Use primary navigation to help users get to where they need to go. It shows links to key areas of the website and guides users to the content they are looking for. The main way users journey through your site should be through primary navigation.
Use primary navigation to let users identify where they are. It helps users know their current page location within the overall site.
The primary navigation contains:
- a site logo
- navigation links
- optional search link.
The navigation and search links expand to either a fullscreen menu or search bar.
The primary navigation always sits at the top of the page. It displays above all page content and components.
The logo lets users instantly recognise which organisation or entity owns the current page. When users interact with the logo, it should direct them to the site’s homepage.
Within the primary navigation component, the logo is centred vertically.
Primary navigation allows for co-branding when required. The maximum size a co-branded logo can appear is 40h x 140w pixels.
See logo for guidance and requirements including co-branding.
The primary navigation displays the top level of the site’s information architecture (IA). When the link has child pages, a chevron (a v-shaped arrow icon) displays next to the top page name. When clicked, this opens the mega menu and displays the child pages.
When there are no child pages, there is no chevron and it takes users to the page.
The mega menu gives users access to pages deeper in the site. Use it if your site or service has more than one level of navigation. If a mega menu item has a chevron, users can expand it to display its child pages.
The menu can display a search bar to provide users the option to perform a site search.
The primary navigation adapts to small devices. The breakpoint for displaying the collapsed menu is 992px.
On smaller devices primary navigation shows as a dropdown showing only one labelled menu item. It contains more levels of navigation options, which remain hidden until the single dropdown is interacted with and opens.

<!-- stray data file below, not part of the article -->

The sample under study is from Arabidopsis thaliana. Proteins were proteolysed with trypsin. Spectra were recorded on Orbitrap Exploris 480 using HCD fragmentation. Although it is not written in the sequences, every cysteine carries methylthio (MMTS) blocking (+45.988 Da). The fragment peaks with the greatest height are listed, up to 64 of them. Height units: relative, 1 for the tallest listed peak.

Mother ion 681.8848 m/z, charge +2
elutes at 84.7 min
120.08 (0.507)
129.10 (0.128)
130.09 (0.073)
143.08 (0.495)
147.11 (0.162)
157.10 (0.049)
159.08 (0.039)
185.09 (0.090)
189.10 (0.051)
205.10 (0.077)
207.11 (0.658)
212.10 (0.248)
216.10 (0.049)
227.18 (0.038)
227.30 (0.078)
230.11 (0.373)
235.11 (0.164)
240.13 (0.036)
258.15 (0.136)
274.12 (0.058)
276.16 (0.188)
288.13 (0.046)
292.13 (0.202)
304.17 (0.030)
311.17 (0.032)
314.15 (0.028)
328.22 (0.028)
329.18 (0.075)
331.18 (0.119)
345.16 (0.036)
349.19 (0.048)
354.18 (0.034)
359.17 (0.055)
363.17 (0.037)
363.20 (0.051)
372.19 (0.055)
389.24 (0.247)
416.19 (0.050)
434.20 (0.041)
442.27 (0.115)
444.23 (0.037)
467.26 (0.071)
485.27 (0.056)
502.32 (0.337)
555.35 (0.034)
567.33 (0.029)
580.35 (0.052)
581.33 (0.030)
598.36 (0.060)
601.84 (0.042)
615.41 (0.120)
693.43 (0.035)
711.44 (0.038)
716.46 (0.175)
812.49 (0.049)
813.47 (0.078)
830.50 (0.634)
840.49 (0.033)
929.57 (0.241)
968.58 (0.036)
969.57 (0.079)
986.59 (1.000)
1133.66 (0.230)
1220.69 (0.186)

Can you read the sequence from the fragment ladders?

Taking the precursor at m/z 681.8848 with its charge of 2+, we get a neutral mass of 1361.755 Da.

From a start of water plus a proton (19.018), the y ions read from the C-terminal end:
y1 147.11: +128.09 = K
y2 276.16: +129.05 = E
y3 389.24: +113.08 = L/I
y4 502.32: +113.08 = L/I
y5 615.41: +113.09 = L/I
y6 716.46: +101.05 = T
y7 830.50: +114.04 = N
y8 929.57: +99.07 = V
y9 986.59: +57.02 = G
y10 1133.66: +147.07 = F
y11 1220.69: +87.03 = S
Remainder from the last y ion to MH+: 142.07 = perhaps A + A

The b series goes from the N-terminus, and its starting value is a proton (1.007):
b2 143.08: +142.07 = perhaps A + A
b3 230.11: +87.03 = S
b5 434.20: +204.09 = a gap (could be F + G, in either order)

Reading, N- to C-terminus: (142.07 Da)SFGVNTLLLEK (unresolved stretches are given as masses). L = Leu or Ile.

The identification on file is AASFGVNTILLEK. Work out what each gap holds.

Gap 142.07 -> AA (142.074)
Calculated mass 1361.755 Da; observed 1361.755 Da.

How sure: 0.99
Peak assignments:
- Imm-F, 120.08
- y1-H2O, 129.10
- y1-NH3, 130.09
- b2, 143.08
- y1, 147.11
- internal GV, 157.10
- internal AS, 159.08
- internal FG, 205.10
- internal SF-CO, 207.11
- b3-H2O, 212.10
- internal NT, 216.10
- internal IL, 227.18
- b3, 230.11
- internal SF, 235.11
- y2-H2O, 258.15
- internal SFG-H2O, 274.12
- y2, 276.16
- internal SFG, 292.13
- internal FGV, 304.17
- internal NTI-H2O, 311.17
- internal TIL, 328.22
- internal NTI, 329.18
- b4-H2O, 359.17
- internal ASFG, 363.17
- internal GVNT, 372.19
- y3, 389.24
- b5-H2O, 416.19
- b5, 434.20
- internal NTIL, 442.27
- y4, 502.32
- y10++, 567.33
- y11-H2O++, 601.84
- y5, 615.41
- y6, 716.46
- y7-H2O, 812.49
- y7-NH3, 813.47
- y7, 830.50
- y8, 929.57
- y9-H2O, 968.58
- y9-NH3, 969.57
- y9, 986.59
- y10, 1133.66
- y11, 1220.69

To aim to conform with WCAG2.0 Criterion 1.1.1, and for increased consistency across screens sizes, the primary navigation:
- uses the menu label and a chevron
- doesn't use the 3 bar, or 'hamburger', menu icon.
1.1.1 Non-text Content: All non-text content that is presented to the user has a text alternative that serves the equivalent purpose.
Primary navigation supports only a small number of items. This is because it is a horizontal list.
Take this into account when defining your site's IA.
A maximum number of links can display before the navigation bar will respond to the collapsed menu display.
When used with a single logo:
- 992-1199px breakpoint can display 6 links (including search)
- 1200+ breakpoint can display 7 links (including search).
When used with a co-branded logo:
- 992-1199px breakpoint can display 5 links (including search)
- 1200+ breakpoint can display 6 links (including search).
When using the collapsed menu in the navigation bar, the mega menu will also display the mobile (collapsed) version.
The primary navigation has show and hide behaviour on user scroll.
- Scroll down: the primary navigation hides from view.
- Scroll up: the primary navigation shows at the top of the viewport.
When a site has a quick exit button (a button component that uses the destructive variant), it sits underneath the primary navigation. If the user opens the mega menu or search menu, the quick exit button moves inside the menu container. So the quick exit action will always be available to users.
- Use across all pages of your site.
- Use descriptive, recognisable link labels.
- Display links in priority order: move from left (for most-used links) to right (for least-used links).
- Base your navigation's structure on user research.
- Structure navigation to prioritise tasks and information your research says users need the most.
- Use with optional user action, such as login, if required.
- Don’t label links with jargon or unfamiliar terms.
- Don't use more than 150 characters per menu item.
- Hover should never be used to expand dropdown lists as it is not reliably accessible or responsive.
- An organisational structure should not be used as a navigation stucture.
Primary navigation uses colour for:
- visual prominence and brand recognition
- interactive states.
Primary navigation also adopts its theming from the search bar component.
To aim to conform with WCAG2.2 Criterion 2.5.8, the primary navigation bar uses the space either side of menu items. This allows for increased touch targets and the use of the block focus state styling.